Picking up on Adding Value to the Blog Award Nomination Collections…, here’s a way of generating an OPML feed bundle of categorised feed URLs from a list of tagged blog homepage URLs. What the OPML allows you to do is take a list of URLs, such as the URLs for the blogs nominated in the COmputer Weekly 2010 IT Blog Awards, and subscribe to them all in one go using something like Google Reader. In addition, the OPML is structured so that the feeds are organised in separate “folders” according to the award category that they are nominated in.
So how does it work?
What’s the easiest way to read a document published on JISCPress or WriteToReply? One answer is just to read the document on the parent site, but another way is to pull the content into another space using the RSS/Atom syndication feeds that WordPress makes available, and that the digress.it plugin opens up even further.
In what follows, I’ll use URLs for example docs published on both JISCPress:
The simplest subscription option is just to subscribe to the document as an RSS feed:
This will pull the whole document into your feedreader, with each section of the document (i.e. each “page” of the doc as published on JISCPress/WriteToReply) as it’s own “blog post”.
Note that this form of subscription displays the posts in reverse order – to view the sections that make up the document in the “proper” order, we use URLs of the form:
To view the comments from the document as a whole, we need a URL that looks like:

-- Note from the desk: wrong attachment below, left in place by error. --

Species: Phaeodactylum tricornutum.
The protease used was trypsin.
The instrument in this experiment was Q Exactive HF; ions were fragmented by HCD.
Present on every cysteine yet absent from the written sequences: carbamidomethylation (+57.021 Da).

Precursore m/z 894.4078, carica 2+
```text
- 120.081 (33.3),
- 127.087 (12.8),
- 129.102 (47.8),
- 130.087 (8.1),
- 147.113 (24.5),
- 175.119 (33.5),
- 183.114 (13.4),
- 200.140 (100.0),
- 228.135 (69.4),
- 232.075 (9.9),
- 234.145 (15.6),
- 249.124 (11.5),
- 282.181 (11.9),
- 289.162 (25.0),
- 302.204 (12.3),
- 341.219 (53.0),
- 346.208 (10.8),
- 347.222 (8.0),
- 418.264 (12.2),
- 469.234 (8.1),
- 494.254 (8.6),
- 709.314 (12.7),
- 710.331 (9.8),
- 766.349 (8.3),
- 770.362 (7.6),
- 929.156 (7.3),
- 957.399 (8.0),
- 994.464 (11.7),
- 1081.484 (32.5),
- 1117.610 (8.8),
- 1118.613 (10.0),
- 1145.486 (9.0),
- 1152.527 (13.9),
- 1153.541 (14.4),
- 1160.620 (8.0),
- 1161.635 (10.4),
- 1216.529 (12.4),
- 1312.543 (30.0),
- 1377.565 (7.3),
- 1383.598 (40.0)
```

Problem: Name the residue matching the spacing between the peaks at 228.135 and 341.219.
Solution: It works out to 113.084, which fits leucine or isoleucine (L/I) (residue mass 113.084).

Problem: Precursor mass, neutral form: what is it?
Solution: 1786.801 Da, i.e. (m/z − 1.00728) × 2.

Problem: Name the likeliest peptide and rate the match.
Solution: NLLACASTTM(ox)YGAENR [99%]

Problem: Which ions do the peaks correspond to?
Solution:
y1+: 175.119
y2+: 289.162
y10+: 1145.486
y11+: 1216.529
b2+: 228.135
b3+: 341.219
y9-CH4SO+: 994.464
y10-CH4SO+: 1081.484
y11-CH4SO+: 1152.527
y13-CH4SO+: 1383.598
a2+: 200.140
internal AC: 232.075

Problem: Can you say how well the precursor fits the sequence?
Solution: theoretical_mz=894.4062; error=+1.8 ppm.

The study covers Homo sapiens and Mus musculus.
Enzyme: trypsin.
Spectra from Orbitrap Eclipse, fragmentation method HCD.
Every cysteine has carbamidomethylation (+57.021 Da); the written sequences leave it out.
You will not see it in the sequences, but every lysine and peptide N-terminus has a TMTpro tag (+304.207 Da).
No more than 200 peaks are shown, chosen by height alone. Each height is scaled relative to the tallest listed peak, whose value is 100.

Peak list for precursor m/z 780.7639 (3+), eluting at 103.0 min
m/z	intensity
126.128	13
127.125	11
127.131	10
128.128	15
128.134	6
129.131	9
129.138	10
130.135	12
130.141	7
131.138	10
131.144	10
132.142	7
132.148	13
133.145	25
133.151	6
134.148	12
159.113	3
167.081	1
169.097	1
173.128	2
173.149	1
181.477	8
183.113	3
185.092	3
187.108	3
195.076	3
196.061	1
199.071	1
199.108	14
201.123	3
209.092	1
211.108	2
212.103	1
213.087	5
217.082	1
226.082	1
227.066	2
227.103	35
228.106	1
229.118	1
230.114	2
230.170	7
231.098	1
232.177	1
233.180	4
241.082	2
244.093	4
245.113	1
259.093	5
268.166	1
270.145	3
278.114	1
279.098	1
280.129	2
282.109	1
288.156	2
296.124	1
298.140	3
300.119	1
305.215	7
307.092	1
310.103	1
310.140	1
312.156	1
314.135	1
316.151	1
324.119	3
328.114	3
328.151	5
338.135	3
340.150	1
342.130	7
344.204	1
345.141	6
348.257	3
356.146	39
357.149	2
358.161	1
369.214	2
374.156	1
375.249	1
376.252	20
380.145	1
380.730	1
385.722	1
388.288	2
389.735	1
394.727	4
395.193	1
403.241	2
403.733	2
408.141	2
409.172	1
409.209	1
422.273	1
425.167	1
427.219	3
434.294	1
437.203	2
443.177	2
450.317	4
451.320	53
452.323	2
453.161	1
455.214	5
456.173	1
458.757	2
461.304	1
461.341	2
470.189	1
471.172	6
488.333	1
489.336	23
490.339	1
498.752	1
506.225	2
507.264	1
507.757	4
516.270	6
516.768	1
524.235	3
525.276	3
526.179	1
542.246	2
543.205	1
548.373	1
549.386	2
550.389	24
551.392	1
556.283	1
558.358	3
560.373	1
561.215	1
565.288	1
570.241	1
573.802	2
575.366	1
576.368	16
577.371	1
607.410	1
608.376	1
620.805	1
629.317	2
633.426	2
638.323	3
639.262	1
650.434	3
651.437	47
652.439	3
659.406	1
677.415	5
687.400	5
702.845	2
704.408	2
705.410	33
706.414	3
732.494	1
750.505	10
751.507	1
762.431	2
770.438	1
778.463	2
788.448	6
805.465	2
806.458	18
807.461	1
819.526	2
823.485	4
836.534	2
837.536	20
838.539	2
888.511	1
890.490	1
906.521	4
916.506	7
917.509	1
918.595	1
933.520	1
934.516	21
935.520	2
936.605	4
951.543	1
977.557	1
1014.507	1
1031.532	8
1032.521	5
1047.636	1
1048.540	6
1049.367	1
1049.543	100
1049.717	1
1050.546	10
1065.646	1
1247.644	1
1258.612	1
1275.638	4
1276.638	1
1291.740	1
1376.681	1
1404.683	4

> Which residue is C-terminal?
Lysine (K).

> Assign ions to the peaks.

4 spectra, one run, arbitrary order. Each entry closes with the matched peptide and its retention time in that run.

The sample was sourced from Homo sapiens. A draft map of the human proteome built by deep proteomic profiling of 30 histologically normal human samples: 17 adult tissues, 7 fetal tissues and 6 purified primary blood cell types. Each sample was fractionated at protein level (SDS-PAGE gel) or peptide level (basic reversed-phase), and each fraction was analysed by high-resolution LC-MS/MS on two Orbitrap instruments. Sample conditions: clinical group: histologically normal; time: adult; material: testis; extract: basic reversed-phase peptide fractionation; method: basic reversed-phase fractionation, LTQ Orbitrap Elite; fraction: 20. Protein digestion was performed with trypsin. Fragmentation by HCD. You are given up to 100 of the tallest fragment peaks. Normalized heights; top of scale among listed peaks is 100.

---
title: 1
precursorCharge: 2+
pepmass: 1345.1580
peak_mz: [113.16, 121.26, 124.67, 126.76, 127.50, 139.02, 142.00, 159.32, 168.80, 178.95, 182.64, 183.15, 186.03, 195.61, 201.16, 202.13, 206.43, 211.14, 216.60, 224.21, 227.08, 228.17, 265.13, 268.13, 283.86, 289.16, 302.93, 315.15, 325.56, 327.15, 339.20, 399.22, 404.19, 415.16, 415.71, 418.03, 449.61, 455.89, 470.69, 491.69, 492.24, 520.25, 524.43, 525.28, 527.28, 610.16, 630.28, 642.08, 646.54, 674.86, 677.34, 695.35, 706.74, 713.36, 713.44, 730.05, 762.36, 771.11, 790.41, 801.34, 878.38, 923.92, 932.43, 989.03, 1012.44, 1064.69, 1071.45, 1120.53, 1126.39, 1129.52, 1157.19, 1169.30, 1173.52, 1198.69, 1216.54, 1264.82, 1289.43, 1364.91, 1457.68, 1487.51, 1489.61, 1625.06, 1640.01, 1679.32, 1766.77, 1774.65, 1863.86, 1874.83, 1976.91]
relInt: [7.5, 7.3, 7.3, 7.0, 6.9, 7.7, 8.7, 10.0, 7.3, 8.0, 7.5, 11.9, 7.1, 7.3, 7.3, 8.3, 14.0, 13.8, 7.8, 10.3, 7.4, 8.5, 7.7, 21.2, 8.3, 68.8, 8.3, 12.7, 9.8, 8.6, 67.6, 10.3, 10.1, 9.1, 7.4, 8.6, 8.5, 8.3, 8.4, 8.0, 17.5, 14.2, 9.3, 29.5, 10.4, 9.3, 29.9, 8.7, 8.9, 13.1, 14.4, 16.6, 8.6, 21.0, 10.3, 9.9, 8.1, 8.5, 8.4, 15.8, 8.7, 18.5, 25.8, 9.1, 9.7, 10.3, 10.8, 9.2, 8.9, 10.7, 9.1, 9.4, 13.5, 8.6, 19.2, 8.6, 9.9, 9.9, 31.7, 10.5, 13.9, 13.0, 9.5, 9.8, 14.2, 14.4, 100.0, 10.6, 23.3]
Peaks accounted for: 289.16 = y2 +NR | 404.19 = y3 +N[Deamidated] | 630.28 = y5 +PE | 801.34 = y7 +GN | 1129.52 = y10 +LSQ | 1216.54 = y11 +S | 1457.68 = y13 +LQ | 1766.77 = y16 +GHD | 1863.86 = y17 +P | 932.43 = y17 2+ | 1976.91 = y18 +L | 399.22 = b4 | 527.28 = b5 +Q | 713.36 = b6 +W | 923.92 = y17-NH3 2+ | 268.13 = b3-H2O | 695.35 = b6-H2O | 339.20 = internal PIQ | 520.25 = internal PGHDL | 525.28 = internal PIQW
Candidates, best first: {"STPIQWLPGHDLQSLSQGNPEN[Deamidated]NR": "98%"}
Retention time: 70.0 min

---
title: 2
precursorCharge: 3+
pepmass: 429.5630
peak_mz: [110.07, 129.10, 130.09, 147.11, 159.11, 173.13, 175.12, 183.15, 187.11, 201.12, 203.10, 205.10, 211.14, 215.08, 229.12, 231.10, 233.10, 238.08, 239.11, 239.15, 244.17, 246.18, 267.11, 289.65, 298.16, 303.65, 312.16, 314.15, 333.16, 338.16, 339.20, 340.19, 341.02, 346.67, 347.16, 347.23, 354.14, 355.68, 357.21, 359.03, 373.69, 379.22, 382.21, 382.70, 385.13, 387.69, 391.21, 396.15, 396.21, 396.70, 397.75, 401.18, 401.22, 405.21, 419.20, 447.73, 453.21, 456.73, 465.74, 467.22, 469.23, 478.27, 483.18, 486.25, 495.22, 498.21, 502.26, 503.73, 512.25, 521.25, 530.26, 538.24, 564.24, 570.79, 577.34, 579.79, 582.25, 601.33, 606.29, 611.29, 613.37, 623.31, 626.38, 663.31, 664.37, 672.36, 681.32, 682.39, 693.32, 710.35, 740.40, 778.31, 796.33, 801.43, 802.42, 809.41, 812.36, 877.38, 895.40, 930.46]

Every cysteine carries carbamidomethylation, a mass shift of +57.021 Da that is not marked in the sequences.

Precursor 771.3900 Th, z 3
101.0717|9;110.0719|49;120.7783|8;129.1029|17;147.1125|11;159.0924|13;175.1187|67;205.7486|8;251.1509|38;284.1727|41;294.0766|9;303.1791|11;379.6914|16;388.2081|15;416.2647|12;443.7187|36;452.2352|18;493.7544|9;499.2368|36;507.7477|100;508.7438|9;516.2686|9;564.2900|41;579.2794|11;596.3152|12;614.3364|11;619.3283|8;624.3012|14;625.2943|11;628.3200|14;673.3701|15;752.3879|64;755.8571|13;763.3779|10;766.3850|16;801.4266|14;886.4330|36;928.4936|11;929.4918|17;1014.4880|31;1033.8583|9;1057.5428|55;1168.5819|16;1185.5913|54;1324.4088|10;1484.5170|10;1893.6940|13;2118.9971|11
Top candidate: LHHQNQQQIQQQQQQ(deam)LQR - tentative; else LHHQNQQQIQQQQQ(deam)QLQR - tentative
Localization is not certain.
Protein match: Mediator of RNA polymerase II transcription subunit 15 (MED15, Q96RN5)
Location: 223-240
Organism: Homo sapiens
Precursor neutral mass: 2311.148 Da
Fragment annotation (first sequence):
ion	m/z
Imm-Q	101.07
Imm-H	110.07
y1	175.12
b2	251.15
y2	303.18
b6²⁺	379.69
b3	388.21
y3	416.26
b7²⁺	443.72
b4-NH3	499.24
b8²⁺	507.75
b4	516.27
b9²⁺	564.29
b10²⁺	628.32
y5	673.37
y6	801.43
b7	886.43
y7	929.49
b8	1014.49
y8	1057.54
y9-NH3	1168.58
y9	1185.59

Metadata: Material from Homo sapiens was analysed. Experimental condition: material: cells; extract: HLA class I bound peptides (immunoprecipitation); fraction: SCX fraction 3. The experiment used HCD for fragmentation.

It is also possible to get a separate RSS feed out of the platform for each page, as well as a separate comment feed for each page. For example, single item RSS feeds, where each page has an RSS feed with one item in it – the content of that page:
And for comment feeds on a page basis:
If you were viewing any of these sorts of feed in a feed reader such as Google Reader, you would be able to favourite and share each separate page or each separate comment, for example.
For an example of the sort of thing this makes possible, see An Example Netvibes Dashboard for the Digital Britain Interim Report on WriteToReply.
We can also get feeds out on a page basis where each paragraph has a separate feed item to itself:
If you were viewing these sorts of feed in a feed reader such as Google Reader, you would be able to favourite and share each separate paragraph.
With so many separate feed URLs available, it can be a problem entering them separately into a dashboard such as Netvibes or a feed reader such as Google Reader, so I’ve created a couple of OPML generators:
They both take similar sorts of parameters, which are a little opaque at the moment as I try to work out sensible OPML element configurations.
The first parameter we need for the generator specifies the document:
Then we have the parameters b, c, s, and p… If you set these parameters in the URL (e.g. b=1, c=1&s=1), they act as follows:
$c = (isset($_GET[‘c’])) ? true : false;
// import feeds corresponding to comment feeds at the page level (i.e. each page will have its own comment feed or tab in the reader/dashboard)